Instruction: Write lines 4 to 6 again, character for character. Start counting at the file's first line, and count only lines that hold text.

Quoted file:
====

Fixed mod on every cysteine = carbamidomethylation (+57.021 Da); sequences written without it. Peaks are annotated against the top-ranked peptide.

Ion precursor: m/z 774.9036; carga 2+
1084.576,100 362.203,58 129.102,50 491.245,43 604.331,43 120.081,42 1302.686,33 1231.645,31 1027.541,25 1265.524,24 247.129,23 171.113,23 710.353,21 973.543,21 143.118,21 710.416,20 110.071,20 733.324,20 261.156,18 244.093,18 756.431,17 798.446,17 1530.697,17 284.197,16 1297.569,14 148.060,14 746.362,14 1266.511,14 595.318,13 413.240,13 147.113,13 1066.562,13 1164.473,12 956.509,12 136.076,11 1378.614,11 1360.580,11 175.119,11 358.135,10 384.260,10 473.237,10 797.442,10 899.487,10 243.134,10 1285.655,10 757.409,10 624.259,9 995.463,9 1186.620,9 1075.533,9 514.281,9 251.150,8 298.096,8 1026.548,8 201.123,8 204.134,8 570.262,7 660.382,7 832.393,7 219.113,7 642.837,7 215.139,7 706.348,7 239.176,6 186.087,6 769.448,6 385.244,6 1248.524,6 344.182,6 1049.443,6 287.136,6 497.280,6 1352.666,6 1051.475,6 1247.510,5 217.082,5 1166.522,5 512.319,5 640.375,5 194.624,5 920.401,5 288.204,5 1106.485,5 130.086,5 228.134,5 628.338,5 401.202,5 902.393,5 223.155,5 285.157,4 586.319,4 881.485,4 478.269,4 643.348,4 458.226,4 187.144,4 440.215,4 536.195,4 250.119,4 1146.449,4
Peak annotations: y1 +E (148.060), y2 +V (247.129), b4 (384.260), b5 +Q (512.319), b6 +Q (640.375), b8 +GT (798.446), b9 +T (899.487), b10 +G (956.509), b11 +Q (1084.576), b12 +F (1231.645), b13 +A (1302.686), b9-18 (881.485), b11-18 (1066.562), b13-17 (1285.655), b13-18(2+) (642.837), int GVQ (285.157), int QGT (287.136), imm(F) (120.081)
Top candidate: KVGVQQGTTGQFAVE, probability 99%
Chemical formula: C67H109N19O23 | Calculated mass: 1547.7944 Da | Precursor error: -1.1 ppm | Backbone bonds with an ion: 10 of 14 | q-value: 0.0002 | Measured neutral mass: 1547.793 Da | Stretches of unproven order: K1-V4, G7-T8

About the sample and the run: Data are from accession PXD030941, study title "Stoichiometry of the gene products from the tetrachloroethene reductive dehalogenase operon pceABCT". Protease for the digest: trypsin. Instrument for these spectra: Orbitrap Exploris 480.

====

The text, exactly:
Peak annotations: y1 +E (148.060), y2 +V (247.129), b4 (384.260), b5 +Q (512.319), b6 +Q (640.375), b8 +GT (798.446), b9 +T (899.487), b10 +G (956.509), b11 +Q (1084.576), b12 +F (1231.645), b13 +A (1302.686), b9-18 (881.485), b11-18 (1066.562), b13-17 (1285.655), b13-18(2+) (642.837), int GVQ (285.157), int QGT (287.136), imm(F) (120.081)
Top candidate: KVGVQQGTTGQFAVE, probability 99%
Chemical formula: C67H109N19O23 | Calculated mass: 1547.7944 Da | Precursor error: -1.1 ppm | Backbone bonds with an ion: 10 of 14 | q-value: 0.0002 | Measured neutral mass: 1547.793 Da | Stretches of unproven order: K1-V4, G7-T8